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Libya: A place for children to play

As the conflict continues in Libya and is followed by newsrooms around the world, Save the Children is continuing to help those who have fled violence to the relative safety of Benghazi, the rebel-held second largest city in the country.

Children who have been driven from their homes and exposed to violence can laugh, play, and psychologically recover from experiencing sights and sounds no child should ever have to see in our ‘child friendly spaces’.

Waterslides

Our team on the ground tell us about how the children in one child friendly space devised a makeshift waterslide. Four thin crash mats, the sort used in gymnastics, were laid end-to-end and each child wore a bin liner with holes cut for the arms and head.

One young boy hurtled towards the slide while others dumped buckets of soapy water over the mats, allowing him to jump belly first onto the slippery mats and hurl himself as far down this apparatus as he could manage.

Respite

For this brief moment, the violence and devastation that these children have witnessed, and the uncertainty of their future could not be further from their minds. They are playing, laughing and having fun.

Save the Children is working hard to give every child who escapes the violence their ‘waterslide’ moment.

We have nine child friendly spaces in Benghazi, set up with collaboration from Unicef and the Department of Social Welfare, reaching more than 1,500 children. Children use the areas to play, dance, sing and paint – a chance for them to laugh, to socialise and to be children again.

By creating a safe environment for the children and by encouraging them to talk about their experiences, they are not left alone to bottle up their emotions.

We work closely with families and communities to help them understand the needs of these children and how they can help them recover.

This is the tip of the Libyan humanitarian iceberg. Aid organisations are still unable to access the worst affected areas. As the conflict rages, the number of children trapped without basic needs is becoming a serious concern. The weight of international pressure must be directed at bringing an end to this conflict.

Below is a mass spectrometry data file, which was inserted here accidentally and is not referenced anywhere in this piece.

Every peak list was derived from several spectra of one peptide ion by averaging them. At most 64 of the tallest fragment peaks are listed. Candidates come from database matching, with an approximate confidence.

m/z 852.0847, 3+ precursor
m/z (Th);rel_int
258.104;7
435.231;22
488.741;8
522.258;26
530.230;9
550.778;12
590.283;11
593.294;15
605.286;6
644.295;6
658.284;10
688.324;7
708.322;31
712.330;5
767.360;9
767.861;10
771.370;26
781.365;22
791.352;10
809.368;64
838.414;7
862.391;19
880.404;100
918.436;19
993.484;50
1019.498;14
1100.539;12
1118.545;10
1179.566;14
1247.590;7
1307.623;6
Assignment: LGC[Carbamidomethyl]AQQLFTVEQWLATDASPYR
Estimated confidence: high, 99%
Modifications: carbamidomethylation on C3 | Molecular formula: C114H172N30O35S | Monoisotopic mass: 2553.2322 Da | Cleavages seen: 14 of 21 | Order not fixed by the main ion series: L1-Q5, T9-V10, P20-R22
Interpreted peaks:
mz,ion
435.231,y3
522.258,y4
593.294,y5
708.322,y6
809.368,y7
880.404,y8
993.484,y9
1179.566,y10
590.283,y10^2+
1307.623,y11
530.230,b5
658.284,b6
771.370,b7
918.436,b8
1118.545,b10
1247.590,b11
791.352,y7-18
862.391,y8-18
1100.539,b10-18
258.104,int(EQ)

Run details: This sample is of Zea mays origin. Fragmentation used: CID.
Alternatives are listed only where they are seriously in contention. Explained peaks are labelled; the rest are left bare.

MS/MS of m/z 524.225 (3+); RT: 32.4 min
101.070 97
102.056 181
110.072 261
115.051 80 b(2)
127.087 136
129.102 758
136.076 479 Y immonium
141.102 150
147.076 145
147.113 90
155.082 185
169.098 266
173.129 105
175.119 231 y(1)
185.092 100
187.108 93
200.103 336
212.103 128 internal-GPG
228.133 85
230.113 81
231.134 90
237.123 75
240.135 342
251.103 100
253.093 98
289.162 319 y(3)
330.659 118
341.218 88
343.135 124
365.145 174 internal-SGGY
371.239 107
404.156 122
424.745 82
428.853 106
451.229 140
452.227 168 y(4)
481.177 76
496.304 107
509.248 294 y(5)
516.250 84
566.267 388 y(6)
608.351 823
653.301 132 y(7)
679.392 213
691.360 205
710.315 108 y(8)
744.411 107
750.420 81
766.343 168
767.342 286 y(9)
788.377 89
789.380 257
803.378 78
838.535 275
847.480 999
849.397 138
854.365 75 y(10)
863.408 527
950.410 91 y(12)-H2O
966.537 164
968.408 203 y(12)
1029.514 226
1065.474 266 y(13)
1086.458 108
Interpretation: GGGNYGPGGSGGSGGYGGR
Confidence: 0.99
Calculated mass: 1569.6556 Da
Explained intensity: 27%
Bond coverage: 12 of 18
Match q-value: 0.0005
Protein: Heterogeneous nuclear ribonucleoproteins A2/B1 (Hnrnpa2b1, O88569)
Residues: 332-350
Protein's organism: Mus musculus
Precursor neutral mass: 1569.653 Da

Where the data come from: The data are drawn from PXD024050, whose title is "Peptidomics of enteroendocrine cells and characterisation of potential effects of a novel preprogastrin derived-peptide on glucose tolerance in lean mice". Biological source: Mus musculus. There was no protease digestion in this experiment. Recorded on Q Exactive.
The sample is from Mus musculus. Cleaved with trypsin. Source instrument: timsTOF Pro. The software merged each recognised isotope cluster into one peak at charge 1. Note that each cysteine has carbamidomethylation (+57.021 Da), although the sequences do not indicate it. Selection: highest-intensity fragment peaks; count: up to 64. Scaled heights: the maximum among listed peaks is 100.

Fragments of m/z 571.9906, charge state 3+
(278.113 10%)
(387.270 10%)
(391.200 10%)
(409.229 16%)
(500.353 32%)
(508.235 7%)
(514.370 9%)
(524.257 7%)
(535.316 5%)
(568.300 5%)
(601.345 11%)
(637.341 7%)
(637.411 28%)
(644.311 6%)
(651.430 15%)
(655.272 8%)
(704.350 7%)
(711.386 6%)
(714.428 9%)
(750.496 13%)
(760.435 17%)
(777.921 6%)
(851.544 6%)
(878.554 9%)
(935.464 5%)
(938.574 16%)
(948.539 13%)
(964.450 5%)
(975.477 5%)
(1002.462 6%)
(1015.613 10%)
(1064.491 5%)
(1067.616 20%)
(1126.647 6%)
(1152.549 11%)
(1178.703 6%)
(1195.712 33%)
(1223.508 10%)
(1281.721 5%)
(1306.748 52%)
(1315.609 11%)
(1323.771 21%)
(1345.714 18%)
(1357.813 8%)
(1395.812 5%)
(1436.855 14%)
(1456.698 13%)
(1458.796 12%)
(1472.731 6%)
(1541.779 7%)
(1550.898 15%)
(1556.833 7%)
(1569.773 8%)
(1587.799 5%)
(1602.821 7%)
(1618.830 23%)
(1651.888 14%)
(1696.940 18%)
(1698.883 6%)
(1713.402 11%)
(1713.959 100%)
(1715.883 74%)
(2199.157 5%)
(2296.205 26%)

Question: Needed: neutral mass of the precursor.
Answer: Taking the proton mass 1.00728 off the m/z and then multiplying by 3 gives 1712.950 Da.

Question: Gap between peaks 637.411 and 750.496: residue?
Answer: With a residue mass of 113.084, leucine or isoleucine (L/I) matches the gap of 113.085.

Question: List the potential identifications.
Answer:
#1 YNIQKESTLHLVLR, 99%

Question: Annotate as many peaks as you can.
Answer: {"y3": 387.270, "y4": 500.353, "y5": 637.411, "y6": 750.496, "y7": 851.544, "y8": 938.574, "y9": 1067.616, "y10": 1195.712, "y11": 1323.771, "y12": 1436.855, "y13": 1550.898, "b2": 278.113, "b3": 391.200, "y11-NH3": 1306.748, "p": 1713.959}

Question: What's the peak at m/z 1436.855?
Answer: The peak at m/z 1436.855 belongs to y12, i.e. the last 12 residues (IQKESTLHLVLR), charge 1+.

If we are to avoid witnessing a lost generation, with all the economic and social implications this will have for the country and the region, we must be allowed to get help to these children.

Escaping the conflict

And if we can’t get to them, they must be allowed to get to us. Free and voluntary movement is a basic human right. Without this sections of the population are cut off from basic necessities like food and health services.

Deliberately displacing children, or stopping children and families escaping violence, is a serious crime against the rights of the child and those responsible must be held to account.

All the while our work in Benghazi continues. We recently hosted a children’s day for over 200 children displaced from Ajdabiya – with dancing, singing and painting. Benghazi Theatre recently played host to an evening of children’s art and performance which was attended by over 1,000 parents and children.

The first edition of a newspaper written and designed entirely by the children was printed recently and included creative stories, drawings and cartoons.

By getting the kids involved in these sorts of activities, we are helping them to rediscover their sense of belonging. This feeling of stability and social cohesion is a crucial step in helping children who have been driven from their homes begin to recover.

And it’s working. Instead of pictures of tanks and soldiers, children are now painting their friends and families.

Find out more about our work in Libya

This post has been written by Simon Le Tocq, from Save the Children’s emergencies team.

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